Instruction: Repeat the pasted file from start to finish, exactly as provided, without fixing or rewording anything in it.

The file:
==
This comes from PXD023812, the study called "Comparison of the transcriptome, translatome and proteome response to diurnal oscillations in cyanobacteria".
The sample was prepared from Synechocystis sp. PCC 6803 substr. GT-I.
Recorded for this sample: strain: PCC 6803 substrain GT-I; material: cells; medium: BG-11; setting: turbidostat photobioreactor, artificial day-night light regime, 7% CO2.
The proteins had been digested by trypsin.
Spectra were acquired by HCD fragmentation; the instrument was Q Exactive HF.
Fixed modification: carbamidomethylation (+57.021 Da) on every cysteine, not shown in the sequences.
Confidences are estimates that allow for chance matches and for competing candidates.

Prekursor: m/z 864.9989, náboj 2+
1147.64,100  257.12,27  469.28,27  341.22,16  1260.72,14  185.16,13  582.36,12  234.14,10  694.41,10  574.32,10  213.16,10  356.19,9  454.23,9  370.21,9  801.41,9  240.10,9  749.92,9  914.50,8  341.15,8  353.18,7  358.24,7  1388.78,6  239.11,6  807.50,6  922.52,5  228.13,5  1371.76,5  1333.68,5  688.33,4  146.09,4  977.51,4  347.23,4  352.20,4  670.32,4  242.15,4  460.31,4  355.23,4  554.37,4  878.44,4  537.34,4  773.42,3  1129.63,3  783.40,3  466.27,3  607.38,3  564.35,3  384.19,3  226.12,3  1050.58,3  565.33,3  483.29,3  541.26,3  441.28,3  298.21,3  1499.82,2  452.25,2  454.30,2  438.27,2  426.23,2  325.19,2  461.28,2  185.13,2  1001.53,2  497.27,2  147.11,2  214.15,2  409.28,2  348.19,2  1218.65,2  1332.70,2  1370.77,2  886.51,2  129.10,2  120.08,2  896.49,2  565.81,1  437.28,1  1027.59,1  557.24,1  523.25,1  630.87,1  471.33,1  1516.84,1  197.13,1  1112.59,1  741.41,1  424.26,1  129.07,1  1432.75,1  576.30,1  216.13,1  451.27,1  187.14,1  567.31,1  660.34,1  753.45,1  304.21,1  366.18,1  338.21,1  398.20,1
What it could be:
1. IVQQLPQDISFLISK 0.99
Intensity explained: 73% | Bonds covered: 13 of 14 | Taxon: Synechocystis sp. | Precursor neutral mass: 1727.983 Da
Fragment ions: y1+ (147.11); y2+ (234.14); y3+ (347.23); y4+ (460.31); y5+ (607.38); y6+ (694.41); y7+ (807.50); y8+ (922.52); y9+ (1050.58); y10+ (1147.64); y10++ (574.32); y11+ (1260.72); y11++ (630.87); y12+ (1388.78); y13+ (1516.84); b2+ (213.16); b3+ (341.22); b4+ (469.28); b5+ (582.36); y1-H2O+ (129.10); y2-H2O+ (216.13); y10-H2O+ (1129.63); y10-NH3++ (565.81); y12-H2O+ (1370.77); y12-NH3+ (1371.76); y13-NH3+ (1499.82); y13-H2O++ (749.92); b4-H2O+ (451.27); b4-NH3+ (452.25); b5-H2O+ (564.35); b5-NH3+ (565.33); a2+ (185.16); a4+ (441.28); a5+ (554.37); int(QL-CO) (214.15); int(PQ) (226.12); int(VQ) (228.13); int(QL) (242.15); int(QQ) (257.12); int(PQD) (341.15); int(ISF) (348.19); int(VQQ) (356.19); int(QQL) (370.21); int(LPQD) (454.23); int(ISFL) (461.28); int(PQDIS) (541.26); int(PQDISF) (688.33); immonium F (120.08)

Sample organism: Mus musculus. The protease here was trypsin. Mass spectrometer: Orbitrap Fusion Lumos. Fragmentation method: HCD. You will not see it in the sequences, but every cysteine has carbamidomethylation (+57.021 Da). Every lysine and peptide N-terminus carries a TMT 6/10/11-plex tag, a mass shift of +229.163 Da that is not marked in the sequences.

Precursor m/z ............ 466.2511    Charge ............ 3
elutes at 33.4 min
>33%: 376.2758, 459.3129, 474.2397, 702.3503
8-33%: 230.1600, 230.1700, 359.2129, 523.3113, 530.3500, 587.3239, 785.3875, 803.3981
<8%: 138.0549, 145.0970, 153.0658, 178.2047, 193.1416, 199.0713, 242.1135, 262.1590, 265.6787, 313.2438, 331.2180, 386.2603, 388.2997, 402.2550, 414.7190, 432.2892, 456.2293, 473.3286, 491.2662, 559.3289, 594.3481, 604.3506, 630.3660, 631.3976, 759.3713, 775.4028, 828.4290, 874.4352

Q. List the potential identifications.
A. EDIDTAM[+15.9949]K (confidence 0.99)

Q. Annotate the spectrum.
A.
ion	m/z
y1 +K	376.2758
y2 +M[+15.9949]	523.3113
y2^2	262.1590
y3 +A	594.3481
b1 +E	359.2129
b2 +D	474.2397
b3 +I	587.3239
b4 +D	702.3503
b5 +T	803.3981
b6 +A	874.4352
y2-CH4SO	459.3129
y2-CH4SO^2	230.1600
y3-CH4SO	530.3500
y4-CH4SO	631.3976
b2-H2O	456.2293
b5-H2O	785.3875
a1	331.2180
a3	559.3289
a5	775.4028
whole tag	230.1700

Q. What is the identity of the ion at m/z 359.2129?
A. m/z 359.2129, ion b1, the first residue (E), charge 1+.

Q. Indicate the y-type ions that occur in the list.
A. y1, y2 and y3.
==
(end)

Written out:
This comes from PXD023812, the study called "Comparison of the transcriptome, translatome and proteome response to diurnal oscillations in cyanobacteria".
The sample was prepared from Synechocystis sp. PCC 6803 substr. GT-I.
Recorded for this sample: strain: PCC 6803 substrain GT-I; material: cells; medium: BG-11; setting: turbidostat photobioreactor, artificial day-night light regime, 7% CO2.
The proteins had been digested by trypsin.
Spectra were acquired by HCD fragmentation; the instrument was Q Exactive HF.
Fixed modification: carbamidomethylation (+57.021 Da) on every cysteine, not shown in the sequences.
Confidences are estimates that allow for chance matches and for competing candidates.

Prekursor: m/z 864.9989, náboj 2+
1147.64,100  257.12,27  469.28,27  341.22,16  1260.72,14  185.16,13  582.36,12  234.14,10  694.41,10  574.32,10  213.16,10  356.19,9  454.23,9  370.21,9  801.41,9  240.10,9  749.92,9  914.50,8  341.15,8  353.18,7  358.24,7  1388.78,6  239.11,6  807.50,6  922.52,5  228.13,5  1371.76,5  1333.68,5  688.33,4  146.09,4  977.51,4  347.23,4  352.20,4  670.32,4  242.15,4  460.31,4  355.23,4  554.37,4  878.44,4  537.34,4  773.42,3  1129.63,3  783.40,3  466.27,3  607.38,3  564.35,3  384.19,3  226.12,3  1050.58,3  565.33,3  483.29,3  541.26,3  441.28,3  298.21,3  1499.82,2  452.25,2  454.30,2  438.27,2  426.23,2  325.19,2  461.28,2  185.13,2  1001.53,2  497.27,2  147.11,2  214.15,2  409.28,2  348.19,2  1218.65,2  1332.70,2  1370.77,2  886.51,2  129.10,2  120.08,2  896.49,2  565.81,1  437.28,1  1027.59,1  557.24,1  523.25,1  630.87,1  471.33,1  1516.84,1  197.13,1  1112.59,1  741.41,1  424.26,1  129.07,1  1432.75,1  576.30,1  216.13,1  451.27,1  187.14,1  567.31,1  660.34,1  753.45,1  304.21,1  366.18,1  338.21,1  398.20,1
What it could be:
1. IVQQLPQDISFLISK 0.99
Intensity explained: 73% | Bonds covered: 13 of 14 | Taxon: Synechocystis sp. | Precursor neutral mass: 1727.983 Da
Fragment ions: y1+ (147.11); y2+ (234.14); y3+ (347.23); y4+ (460.31); y5+ (607.38); y6+ (694.41); y7+ (807.50); y8+ (922.52); y9+ (1050.58); y10+ (1147.64); y10++ (574.32); y11+ (1260.72); y11++ (630.87); y12+ (1388.78); y13+ (1516.84); b2+ (213.16); b3+ (341.22); b4+ (469.28); b5+ (582.36); y1-H2O+ (129.10); y2-H2O+ (216.13); y10-H2O+ (1129.63); y10-NH3++ (565.81); y12-H2O+ (1370.77); y12-NH3+ (1371.76); y13-NH3+ (1499.82); y13-H2O++ (749.92); b4-H2O+ (451.27); b4-NH3+ (452.25); b5-H2O+ (564.35); b5-NH3+ (565.33); a2+ (185.16); a4+ (441.28); a5+ (554.37); int(QL-CO) (214.15); int(PQ) (226.12); int(VQ) (228.13); int(QL) (242.15); int(QQ) (257.12); int(PQD) (341.15); int(ISF) (348.19); int(VQQ) (356.19); int(QQL) (370.21); int(LPQD) (454.23); int(ISFL) (461.28); int(PQDIS) (541.26); int(PQDISF) (688.33); immonium F (120.08)

Sample organism: Mus musculus. The protease here was trypsin. Mass spectrometer: Orbitrap Fusion Lumos. Fragmentation method: HCD. You will not see it in the sequences, but every cysteine has carbamidomethylation (+57.021 Da). Every lysine and peptide N-terminus carries a TMT 6/10/11-plex tag, a mass shift of +229.163 Da that is not marked in the sequences.

Precursor m/z ............ 466.2511    Charge ............ 3
elutes at 33.4 min
>33%: 376.2758, 459.3129, 474.2397, 702.3503
8-33%: 230.1600, 230.1700, 359.2129, 523.3113, 530.3500, 587.3239, 785.3875, 803.3981
<8%: 138.0549, 145.0970, 153.0658, 178.2047, 193.1416, 199.0713, 242.1135, 262.1590, 265.6787, 313.2438, 331.2180, 386.2603, 388.2997, 402.2550, 414.7190, 432.2892, 456.2293, 473.3286, 491.2662, 559.3289, 594.3481, 604.3506, 630.3660, 631.3976, 759.3713, 775.4028, 828.4290, 874.4352

Q. List the potential identifications.
A. EDIDTAM[+15.9949]K (confidence 0.99)

Q. Annotate the spectrum.
A.
ion	m/z
y1 +K	376.2758
y2 +M[+15.9949]	523.3113
y2^2	262.1590
y3 +A	594.3481
b1 +E	359.2129
b2 +D	474.2397
b3 +I	587.3239
b4 +D	702.3503
b5 +T	803.3981
b6 +A	874.4352
y2-CH4SO	459.3129
y2-CH4SO^2	230.1600
y3-CH4SO	530.3500
y4-CH4SO	631.3976
b2-H2O	456.2293
b5-H2O	785.3875
a1	331.2180
a3	559.3289
a5	775.4028
whole tag	230.1700

Q. What is the identity of the ion at m/z 359.2129?
A. m/z 359.2129, ion b1, the first residue (E), charge 1+.

Q. Indicate the y-type ions that occur in the list.
A. y1, y2 and y3.